October 18 – November 1
With an oeuvre comprising just five feature-length films, director Cristi Puiu (1967-) is one of the towering figures of the Romanian New Wave.
Alongside directors such as Corneliu Porumboiu and Cristian Mungiu, Puiu’s Cannes-feted work epitomises the movement’s combination of art film technique with sardonically observed social realism. This near complete season of his films offers a window into the harsh interpersonal dynamics of post-Ceausescu Romanian society, depicted with humour and sometimes-unflinching cruelty. Beginning his career in painting, Puiu turned to filmmaking after being exposed to the cinema of John Cassavetes and the documentaries of Frederick Wiseman. From the outset, his work is pervaded by this influence of Direct Cinema and documentary. His films gained festival exposure from the beginning, with Cigarettes and Coffee receiving the Golden Bear for Best Short Film at the Berlin Film Festival. The extraordinary international success of Puiu’s breakout film The Death Of Mr. Lazarescu in 2005 was instrumental in branding Romania as the locus of like-minded auteurs examining universal verities within highly parochial geographical and political situations. This masterwork and his subsequent sparse output, planned as a series in the spirit of Eric Rohmer, reinforces his status as one of the most significant and serious of contemporary filmmakers.
This season of imported prints includes all of his key works and concludes with the extraordinary Sieranevada, a work of sustained style and dramatic tension that was widely regarded as one of the best films released in 2016.
7:00pm THE DEATH OF MR. LAZARESCU
Cristi Puiu (2005) 153 mins M
Initially pegged as a practitioner of social realism in line with the work of other key contemporary Romanian filmmakers, Puiu’s second feature slyly undermines such simple descriptions. Using the pretext of a sparse narrative – a slowly dying man is shunted, untreated, from hospital to hospital – Puiu advances formal experiments in long-take staging and extreme time distension, slowly accreting a thoroughly caustic, bitingly funny dissection of the widespread social malaise that characterises everyday life in the post-Ceaușescu era. Winner of Un Certain Regard at Cannes.
Often lauded as starting the Romanian New Wave, Puiu’s debut feature sees a small-town slacker, Ovidiu (Alexandru Papadopol), tasked with transporting a satchel of “medical supplies” to the Romanian capital. Almost everything that can go wrong does; the film focusing on Ovidiu’s impatience as the world closes in around him. Calling to mind both the greasy, high-octane thrill of Monte Hellman’s Two-Lane Blacktop and the downbeat affect of Jim Jarmusch’s Down by Law, Puiu’s deadpan caper is ultimately representative of a Europe where the line between enterprise and crime is profoundly blurred.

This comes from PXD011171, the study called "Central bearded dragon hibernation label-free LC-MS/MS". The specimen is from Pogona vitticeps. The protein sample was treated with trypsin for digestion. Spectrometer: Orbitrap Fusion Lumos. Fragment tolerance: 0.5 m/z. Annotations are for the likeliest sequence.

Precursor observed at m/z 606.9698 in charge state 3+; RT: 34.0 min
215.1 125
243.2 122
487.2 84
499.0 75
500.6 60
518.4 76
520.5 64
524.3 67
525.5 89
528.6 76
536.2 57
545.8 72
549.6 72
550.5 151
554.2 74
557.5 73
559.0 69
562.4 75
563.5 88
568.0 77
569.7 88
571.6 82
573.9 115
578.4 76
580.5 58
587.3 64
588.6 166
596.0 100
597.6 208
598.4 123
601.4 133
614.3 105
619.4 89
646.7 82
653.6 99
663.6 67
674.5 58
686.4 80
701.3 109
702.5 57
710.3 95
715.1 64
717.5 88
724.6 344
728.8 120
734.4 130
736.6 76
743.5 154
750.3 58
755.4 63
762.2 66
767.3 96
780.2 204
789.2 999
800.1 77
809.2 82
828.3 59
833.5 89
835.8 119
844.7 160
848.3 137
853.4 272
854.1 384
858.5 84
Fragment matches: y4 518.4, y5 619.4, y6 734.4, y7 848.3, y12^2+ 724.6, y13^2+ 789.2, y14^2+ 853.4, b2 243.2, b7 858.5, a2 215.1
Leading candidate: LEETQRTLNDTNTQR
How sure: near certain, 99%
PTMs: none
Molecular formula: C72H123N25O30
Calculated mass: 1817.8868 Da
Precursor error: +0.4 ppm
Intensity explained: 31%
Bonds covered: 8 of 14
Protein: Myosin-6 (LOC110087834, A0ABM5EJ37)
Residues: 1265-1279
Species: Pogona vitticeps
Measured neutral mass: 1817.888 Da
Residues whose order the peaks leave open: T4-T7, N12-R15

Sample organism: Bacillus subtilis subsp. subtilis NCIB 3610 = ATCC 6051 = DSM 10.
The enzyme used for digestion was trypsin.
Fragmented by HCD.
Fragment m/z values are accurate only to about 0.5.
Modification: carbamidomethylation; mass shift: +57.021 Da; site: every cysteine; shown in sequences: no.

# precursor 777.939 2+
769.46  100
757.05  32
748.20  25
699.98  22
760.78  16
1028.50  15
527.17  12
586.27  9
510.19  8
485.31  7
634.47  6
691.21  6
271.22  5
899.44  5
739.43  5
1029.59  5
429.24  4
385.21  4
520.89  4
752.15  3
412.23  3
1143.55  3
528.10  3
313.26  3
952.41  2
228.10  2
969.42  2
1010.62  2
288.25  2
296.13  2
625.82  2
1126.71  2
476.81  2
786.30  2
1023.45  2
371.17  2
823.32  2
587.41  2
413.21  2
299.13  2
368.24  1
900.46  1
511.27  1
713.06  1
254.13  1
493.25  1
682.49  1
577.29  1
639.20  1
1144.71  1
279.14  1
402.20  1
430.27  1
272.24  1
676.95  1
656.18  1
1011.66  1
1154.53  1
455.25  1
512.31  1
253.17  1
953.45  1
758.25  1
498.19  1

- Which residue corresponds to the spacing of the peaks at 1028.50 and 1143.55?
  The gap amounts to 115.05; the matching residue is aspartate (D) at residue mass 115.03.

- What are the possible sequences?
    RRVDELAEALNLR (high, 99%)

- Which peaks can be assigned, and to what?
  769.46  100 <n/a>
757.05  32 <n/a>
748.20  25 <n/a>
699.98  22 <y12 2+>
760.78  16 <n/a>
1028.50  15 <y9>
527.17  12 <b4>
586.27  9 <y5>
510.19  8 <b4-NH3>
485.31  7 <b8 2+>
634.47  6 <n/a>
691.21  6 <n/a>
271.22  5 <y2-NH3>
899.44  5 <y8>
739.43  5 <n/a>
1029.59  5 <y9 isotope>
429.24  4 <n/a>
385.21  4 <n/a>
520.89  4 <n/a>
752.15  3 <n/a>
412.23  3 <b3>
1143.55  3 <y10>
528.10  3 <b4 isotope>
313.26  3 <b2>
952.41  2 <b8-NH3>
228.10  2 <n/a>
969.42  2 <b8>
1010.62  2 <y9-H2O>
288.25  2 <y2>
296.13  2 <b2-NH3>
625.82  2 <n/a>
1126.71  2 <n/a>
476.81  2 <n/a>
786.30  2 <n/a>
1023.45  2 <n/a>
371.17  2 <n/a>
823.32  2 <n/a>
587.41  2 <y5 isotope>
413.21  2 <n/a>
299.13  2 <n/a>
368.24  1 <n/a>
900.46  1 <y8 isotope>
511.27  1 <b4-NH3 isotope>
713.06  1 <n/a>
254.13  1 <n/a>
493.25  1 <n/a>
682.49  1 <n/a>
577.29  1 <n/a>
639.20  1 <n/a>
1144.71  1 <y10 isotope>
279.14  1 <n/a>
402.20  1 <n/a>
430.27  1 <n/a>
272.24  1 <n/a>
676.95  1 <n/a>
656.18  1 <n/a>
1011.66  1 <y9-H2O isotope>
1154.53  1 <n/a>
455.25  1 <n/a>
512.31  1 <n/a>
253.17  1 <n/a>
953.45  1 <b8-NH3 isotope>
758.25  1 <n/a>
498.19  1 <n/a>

Cristi Puiu (2010) 181 mins
Unclassified 15+ (unless accompanied by an adult)
“Clocking in at an engrossing, immersive three hours, the movie is a mystery about the human soul” (Manohla Dargis) and a chillingly elliptical depiction of a day-and-a-half in the life of a middle-aged urban psychopath, played by the director with calm and measured threat. Puiu uses the full arsenal of European art cinema style to maximise ambiguity and unease. The bleakest streets of Bucharest act as an apt backdrop for the cold narrative of imminent violence.
Conceived as a grim and bracing counterpoint to F. W. Murnau’s Sunrise: A Song of Two Humans, the film further develops Puiu’s profound and critical examination of human relationships in contemporary Romania. Dedicated to mentor and key influence Eric Rohmer, Puiu’s opus is “a masterly film that draws us into a world controlled by unseen forces” (Philip French).
Cristi Puiu (2016) 173 mins
Unclassified 15 + (unless accompanied by an adult
An extended family gather in a cramped apartment to mark the traditional mourning ritual for their patriarch where unresolved conflicts – political, historical, religious and, most tellingly, personal – spill over. With more than a dozen fully-realised characters, the film’s choreography of bodies, elaborate, seemingly haphazard sequence shots, subplots, and emotional pitch is extraordinary. Characteristic of the Romanian New Wave that Puiu all but invented, precise timing and pacing are achieved with minimal editing within scenes – Puiu’s sense of rhythm combining with a staggeringly well-drilled cast to create a hyper-real narrative that’s as much dance as it is drama.
One of the greatest films made anywhere in the last five years, it stars the extraordinary Mimi Branescu.
Cigarettes and Coffee Cristi Puiu (2004) 15 mins. Unclassified 15 + (unless accompanied by an adult. Puiu’s award-winning short film also stars Branescu as a man meeting his recently retrenched father and finding the generation gap is much wider when it sits astride the downfall of a country’s politico-economic system.